All of the final available options (turning the baby, forceps, cesarean) would be pretty intense but I wouldn’t feel a thing. The anesthetist came in to talk to me about an epidural and all I kept thinking was that soon I wouldn’t be able to feel anything. Each contraction could be the last one I would feel.
Luke was taken to scrub up ready to come to the operating theatre with me and I was read the various risks and asked to sign a consent form. Once I was numb it was amazing – albeit mildly terrifying as I still didn’t know how far down the list of options we’d have to go. There were loads of people in the room with us ready to help me and the baby whatever happened, which on the one hand was reassuring but also made my mind race through all of the things that could happen. They had to have a pediatrician on hand and had a little area set up in the corner in case the baby needed any assistance. Scary stuff!
The doctor was incredible and actually managed to turn him around to face the right way but I only had two contractions worth of pushing to get him out. I didn’t know until I read my hospital notes when I got home that he was in the first stage of distress and they needed to get him out. Because I was numb the midwife had to tell me when to push and he actually shifted down a bit but with the second contraction he was back up again. Even forceps couldn’t help. It was cesarean time.
One Born Every Minute does not prepare you for a cesarean. They make it look like an easy final option – you’re wheeled in, baby is cut out and boom, all done. Turns out, not so much! I lay there shaking from the effects of the drugs, still clutching the gas and air with one hand and Luke’s hand with the other. They had to move fast and it took a couple of uncomfortable tugs to get him out. While they waited for delayed chord clamping they lowered the screen so I could see his little feet – it was incredible. Luke got a much gorier view and saw me completely opened up. Rather him than me! Once Jenson was out and crying I balled my eyes out. Like, proper ugly crying, complete with snorting, snore-like sobs. He was ok! They checked him over and when he was three minutes old Luke went over to be with him and the anesthetist took over hand-holding duties. He was lovely, talking me through everything that was happening, monitoring my heart rate (which went iffy for a bit) and making sure I wasn’t getting too much gas and air.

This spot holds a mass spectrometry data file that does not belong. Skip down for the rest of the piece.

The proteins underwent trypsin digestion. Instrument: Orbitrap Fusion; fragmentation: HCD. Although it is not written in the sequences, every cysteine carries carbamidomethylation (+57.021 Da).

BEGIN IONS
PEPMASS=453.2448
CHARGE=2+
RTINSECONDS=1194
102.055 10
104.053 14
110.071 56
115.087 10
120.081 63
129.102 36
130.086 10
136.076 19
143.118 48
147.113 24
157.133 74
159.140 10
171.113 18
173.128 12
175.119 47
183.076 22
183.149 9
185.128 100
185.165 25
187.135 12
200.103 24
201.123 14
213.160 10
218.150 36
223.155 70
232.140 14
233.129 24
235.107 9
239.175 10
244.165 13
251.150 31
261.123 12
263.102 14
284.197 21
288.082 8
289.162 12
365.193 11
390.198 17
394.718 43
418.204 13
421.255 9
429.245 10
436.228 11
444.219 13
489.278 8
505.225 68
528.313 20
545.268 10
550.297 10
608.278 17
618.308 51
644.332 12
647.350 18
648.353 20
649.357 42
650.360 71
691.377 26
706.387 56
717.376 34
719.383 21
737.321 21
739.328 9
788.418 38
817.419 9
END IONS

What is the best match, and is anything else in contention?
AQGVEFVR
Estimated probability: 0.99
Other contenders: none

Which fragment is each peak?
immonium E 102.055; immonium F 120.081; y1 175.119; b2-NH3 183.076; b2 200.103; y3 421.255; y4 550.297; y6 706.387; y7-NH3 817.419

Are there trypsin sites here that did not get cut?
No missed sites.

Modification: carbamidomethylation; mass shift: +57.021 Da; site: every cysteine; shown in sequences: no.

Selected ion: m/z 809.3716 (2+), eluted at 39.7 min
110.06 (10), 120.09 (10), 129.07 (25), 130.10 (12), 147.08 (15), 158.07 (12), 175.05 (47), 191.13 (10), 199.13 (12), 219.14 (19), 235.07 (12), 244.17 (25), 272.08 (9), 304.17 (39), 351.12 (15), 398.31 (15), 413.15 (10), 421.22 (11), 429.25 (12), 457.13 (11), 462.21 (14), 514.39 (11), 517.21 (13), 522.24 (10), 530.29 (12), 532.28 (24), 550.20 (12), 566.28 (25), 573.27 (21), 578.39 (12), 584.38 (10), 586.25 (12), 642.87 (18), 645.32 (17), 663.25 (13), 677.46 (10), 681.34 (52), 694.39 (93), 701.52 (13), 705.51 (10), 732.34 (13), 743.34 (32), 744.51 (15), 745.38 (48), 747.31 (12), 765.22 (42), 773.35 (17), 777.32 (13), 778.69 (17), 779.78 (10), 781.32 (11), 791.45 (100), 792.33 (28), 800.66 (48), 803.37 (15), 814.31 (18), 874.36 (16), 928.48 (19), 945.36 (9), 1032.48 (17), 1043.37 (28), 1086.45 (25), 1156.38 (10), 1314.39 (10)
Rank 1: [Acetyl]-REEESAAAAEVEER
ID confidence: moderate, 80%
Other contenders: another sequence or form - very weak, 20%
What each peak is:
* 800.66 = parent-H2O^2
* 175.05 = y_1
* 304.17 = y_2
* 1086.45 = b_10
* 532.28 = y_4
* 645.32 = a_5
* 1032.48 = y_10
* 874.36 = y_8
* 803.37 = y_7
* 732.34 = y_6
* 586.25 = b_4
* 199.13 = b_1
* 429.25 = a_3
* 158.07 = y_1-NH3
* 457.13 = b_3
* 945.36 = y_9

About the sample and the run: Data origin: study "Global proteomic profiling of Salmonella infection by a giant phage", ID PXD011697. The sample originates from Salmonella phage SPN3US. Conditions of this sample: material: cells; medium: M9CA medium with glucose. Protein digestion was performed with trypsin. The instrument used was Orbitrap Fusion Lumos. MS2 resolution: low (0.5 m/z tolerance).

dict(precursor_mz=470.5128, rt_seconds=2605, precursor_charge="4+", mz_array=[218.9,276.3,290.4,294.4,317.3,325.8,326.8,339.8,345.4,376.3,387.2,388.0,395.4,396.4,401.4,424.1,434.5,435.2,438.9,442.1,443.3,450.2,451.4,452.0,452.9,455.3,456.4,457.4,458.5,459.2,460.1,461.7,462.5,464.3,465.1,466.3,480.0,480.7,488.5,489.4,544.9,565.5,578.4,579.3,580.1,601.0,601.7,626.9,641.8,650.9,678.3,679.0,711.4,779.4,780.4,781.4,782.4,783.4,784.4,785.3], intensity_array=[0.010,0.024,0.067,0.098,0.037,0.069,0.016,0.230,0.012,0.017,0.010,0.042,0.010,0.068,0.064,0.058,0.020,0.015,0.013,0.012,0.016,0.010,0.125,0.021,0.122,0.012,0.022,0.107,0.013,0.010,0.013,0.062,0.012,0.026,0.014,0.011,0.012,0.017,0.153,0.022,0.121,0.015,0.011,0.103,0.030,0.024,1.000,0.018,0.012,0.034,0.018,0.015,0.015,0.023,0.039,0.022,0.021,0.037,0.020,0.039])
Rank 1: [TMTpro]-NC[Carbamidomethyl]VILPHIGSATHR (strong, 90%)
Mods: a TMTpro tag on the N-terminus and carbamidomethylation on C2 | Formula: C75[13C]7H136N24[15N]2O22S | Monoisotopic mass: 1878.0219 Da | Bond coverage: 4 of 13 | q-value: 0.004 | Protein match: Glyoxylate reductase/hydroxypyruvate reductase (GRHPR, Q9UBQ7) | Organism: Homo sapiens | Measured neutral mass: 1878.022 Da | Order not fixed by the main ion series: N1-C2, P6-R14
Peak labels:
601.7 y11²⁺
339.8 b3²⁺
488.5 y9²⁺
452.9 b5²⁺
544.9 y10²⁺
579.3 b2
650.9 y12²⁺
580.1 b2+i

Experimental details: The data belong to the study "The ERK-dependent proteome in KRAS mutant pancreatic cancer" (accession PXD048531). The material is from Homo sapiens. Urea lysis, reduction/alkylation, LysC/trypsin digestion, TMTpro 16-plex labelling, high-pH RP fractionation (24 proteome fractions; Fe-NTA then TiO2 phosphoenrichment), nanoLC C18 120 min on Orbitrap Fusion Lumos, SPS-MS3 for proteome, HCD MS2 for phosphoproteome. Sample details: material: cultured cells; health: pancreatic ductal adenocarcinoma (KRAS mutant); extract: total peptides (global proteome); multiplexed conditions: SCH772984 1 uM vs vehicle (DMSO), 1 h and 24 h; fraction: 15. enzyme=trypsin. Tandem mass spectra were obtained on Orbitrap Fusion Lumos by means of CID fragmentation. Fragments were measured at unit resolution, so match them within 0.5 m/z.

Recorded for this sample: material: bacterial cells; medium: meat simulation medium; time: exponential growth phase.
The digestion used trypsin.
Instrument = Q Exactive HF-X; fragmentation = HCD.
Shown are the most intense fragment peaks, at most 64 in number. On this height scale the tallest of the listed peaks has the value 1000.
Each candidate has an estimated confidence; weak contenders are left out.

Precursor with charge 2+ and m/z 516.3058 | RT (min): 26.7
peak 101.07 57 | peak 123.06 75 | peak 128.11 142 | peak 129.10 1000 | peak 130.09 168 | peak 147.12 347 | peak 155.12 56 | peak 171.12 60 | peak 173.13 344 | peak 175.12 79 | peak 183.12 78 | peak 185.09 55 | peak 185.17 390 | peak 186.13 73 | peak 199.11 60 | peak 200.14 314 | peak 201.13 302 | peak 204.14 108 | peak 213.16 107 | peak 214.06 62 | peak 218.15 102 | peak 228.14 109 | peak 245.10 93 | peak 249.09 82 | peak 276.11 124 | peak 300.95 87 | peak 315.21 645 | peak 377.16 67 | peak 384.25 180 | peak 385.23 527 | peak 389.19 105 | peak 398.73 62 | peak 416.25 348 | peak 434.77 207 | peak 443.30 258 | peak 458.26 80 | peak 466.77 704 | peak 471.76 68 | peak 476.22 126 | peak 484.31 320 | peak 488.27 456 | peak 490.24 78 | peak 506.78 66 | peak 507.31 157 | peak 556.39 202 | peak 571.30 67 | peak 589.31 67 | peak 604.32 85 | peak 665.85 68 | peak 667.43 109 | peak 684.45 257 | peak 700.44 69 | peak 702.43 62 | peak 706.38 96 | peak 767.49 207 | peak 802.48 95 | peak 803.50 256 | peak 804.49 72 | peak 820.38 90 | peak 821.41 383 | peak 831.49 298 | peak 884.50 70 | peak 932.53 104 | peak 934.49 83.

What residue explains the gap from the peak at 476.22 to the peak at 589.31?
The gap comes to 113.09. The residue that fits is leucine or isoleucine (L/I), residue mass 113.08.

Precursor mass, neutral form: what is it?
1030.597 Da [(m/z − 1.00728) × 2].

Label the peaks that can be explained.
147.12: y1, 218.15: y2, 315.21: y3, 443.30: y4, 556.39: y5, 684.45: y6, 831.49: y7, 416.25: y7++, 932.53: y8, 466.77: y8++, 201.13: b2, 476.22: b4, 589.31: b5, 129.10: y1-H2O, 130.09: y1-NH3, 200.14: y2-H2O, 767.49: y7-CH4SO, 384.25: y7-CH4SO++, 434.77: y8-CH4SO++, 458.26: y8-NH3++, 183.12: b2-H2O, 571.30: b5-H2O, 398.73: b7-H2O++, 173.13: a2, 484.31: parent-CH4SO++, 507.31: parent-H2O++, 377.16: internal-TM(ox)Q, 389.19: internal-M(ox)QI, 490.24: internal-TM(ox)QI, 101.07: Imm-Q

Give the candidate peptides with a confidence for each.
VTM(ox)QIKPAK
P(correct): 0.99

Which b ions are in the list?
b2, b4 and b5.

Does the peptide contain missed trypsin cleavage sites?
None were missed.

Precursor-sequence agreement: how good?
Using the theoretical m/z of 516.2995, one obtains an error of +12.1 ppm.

I wanted skin to skin ASAP so while they were working on putting me back together again, Jenson was placed on my chest so I could see his gorgeous little face. By that time my sobs had started dying down and I was a bit calmer. I couldn’t even look at Luke until then because I knew I would cry even harder. I’ve never cried like that before.
The worst point in the operating theatre was when they were finishing up after the cesarean. Although I was numb from the chest down I could still feel what was going on – the stapling, the sutures, all the tugging and pushing and pulling… The next step would have been general anesthetic, which they wanted to avoid (both to keep an eye on me and also because it would mean I wouldn’t be able to see the baby straight away), so I just tried to grin and bear it for 20 minutes or so. I had Jenson on my chest for a bit, which helped to calm me down and then Luke took him through to recovery to meet my mum while the doctors finished putting me back together again.
Pop back tomorrow for the fourth and final part of my birth story!